In July, we opened our newest exhibition at the National Space Centre, Britain’s Space Race. The exhibition tells the story of early British rocket design, through to British rocket development in Australia, satellite development and the stories of the British engineers who worked on the Apollo programme.
It was unusual for us in many ways – it was the first opportunity in the time I’ve been at the centre to develop a brand new story, and to develop a new gallery space. We are more often working in the existing galleries, creating smaller pieces, reinterpreting and changing the spaces gradually. For this piece, we were using an unused deck in our rocket tower, and adding a new chapter to the story of the Space Race which we tell in there.
One of the themes that emerged from the story was of imagination and invention. The exhibition begins by telling the story of the British Interplanetary Society, who imagined and visualised early rockets, space stations, moon landers and bases, and astronaut’s space suits. Their motto is ‘From Imagination to Reality’, and this felt like the perfect way to treat the exhibition development and creation.
I was keen to reflect this attitude in the elements we made for the exhibition, and wanted to focus on the ideas of making, inventing and prototyping. As well as designing the cabinets and furniture for the space, and creating the interpretation designs, I created a number of tactile and interactive pieces to highlight the spirit of making and creativity involved in the early design and creation of rockets.
Tracing and touchscreens
One of the pieces I created was a simple drawing interactive, built into a mid 20th-Century desk and drawing table. The interactive used a touch screen to allow a user to draw a rocket, either using an on-screen template or of their own design, and launch it. It was inspired by one of the objects on display, a tracing of the Blue Streak rocket schematic by Sheila Wilkes. I wanted to create something that reflected the idea that these drawings were done by hand, rather than made in a software package.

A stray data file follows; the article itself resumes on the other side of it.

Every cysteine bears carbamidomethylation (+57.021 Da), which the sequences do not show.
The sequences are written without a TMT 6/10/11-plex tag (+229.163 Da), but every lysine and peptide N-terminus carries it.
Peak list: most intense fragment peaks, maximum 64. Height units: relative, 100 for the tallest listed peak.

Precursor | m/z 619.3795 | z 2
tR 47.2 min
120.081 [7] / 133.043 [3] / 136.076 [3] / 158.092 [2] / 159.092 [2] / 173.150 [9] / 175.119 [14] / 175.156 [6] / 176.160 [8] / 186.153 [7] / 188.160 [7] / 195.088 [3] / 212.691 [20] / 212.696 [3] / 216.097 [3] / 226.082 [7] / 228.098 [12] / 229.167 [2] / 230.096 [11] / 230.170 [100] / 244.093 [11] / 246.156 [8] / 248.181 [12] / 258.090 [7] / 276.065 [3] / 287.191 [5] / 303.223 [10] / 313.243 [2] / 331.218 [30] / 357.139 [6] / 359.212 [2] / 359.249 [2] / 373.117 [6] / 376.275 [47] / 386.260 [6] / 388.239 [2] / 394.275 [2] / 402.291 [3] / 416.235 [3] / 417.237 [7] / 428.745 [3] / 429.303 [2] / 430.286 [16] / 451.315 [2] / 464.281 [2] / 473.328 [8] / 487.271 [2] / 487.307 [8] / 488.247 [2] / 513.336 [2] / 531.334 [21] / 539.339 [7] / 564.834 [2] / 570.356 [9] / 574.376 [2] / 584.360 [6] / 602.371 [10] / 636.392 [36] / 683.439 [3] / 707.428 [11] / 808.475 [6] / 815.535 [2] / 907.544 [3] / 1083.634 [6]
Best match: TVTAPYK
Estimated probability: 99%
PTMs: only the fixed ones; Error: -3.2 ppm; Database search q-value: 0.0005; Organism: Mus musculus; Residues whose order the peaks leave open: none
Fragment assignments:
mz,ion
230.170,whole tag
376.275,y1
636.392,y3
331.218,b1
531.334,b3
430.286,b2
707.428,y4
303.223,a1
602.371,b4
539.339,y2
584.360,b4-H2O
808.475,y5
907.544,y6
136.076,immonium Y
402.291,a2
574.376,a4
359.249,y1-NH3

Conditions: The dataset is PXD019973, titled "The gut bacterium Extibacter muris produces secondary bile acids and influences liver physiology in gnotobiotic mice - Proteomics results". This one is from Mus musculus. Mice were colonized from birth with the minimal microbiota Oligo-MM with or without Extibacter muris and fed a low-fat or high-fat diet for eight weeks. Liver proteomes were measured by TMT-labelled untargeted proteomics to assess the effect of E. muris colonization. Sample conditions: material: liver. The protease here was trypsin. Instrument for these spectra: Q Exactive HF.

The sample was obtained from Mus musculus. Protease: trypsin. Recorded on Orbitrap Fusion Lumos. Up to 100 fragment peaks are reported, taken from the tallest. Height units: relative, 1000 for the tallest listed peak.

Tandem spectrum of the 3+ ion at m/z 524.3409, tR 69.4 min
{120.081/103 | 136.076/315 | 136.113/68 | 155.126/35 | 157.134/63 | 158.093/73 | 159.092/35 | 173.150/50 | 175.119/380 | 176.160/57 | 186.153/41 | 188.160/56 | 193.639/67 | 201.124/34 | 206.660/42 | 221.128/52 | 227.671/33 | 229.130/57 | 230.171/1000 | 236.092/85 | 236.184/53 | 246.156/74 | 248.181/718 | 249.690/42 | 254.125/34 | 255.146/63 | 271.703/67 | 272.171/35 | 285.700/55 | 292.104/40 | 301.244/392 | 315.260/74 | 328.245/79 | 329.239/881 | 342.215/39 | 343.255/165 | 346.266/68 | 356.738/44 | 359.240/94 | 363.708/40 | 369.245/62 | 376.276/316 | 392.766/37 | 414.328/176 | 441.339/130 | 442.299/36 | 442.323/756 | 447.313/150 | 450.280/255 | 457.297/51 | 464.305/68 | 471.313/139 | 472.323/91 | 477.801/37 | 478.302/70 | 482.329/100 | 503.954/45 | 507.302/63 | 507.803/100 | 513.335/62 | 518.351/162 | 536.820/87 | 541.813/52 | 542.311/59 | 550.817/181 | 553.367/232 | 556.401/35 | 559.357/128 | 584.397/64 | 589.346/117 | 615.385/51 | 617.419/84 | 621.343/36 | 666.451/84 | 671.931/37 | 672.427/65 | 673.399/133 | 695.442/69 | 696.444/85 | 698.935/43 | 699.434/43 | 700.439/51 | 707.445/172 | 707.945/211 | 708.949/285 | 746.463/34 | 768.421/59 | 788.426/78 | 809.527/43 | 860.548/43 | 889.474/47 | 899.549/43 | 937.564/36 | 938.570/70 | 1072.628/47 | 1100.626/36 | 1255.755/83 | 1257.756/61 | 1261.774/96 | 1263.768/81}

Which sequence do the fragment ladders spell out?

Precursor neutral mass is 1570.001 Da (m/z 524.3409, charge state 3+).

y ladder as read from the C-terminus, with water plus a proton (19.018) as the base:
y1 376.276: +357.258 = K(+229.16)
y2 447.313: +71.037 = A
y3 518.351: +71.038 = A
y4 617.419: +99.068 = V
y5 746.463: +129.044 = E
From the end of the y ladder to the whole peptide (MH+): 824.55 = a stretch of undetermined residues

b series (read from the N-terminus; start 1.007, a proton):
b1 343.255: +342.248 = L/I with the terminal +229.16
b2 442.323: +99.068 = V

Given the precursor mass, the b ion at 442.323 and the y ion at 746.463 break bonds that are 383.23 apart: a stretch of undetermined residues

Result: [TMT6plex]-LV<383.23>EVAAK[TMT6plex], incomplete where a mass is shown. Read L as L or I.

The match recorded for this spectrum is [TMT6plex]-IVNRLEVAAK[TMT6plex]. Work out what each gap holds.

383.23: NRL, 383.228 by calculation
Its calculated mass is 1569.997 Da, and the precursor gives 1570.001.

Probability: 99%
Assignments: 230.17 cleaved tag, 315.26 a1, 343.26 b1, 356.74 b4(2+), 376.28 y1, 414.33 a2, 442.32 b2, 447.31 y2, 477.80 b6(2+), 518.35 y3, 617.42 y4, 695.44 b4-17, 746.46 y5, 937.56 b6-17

The templates ranged in complexity, so that the piece was accessible to a wide range of users, and could be understood and completed quickly and easily. It was a lot of fun to develop, and I felt it added to the theme of the exhibition. The programming element was fairly simple, which meant I was able to have a playable version available to test early on. Through testing, I was able to remove unnecessary complexities from the interactive, making it much easier to enjoy and interact with. I was also able to add playful elements and animations, which helped bring the piece to life.
The next piece we made was a relief model of a never-built silo for the launch of rockets from British soil. I used original drawings from the National Archive to create a cross-section view of the silo and top-down views of the interior levels. I wanted to create something tactile, to mirror the idea of an architectural model, and to give a sense of the depth of the silo. Once I’d traced the drawings, I laser cut and etched each part of the silo, and created an artwork with cut holes to embed the pieces in. I feel it invites more exploration of the silo, rather than simply creating a graphic, and again echoes the themes of making, creativity and prototyping.
The final pieces were 3D-printed models of the rockets and satellites on display in our rocket tower. One of the decisions we made early on was to install a large glass wall on the deck, to create a viewing deck and show more of our larger pieces. On the deck are plinths which interpret each piece. I felt it was really important to create a visual link between the interpretation and the objects, so there was a clear connection. I was inspired by tactile maps and interpretation I had seen at other venues and conferences, so I decided to create 3D half models of the pieces, so that visitors were able to experience them in a new way. They are large suspended pieces, so visitors aren’t able to have touch them, so I think the models add a real sense of connection, and help people understand the structures of them.
I’m pleased we were able to introduce these made objects to the exhibition, and that we developed them in house. It gave me a much richer understanding of the work we were developing, and challenged us to think about interpretation and storytelling in new ways.
We also commissioned a model-maker, Stephen Wisdom to create a space suit using Ralph Smith’s design for the British Interplanetary Society. The final result is spectacular, and is a great focal point for the exhibition. It brings to life the excitement and imagination of the time, and looks like something from a B-Movie or Dan Dare comic! You can read more about it here, and find out more about the process and challenges of recreating it.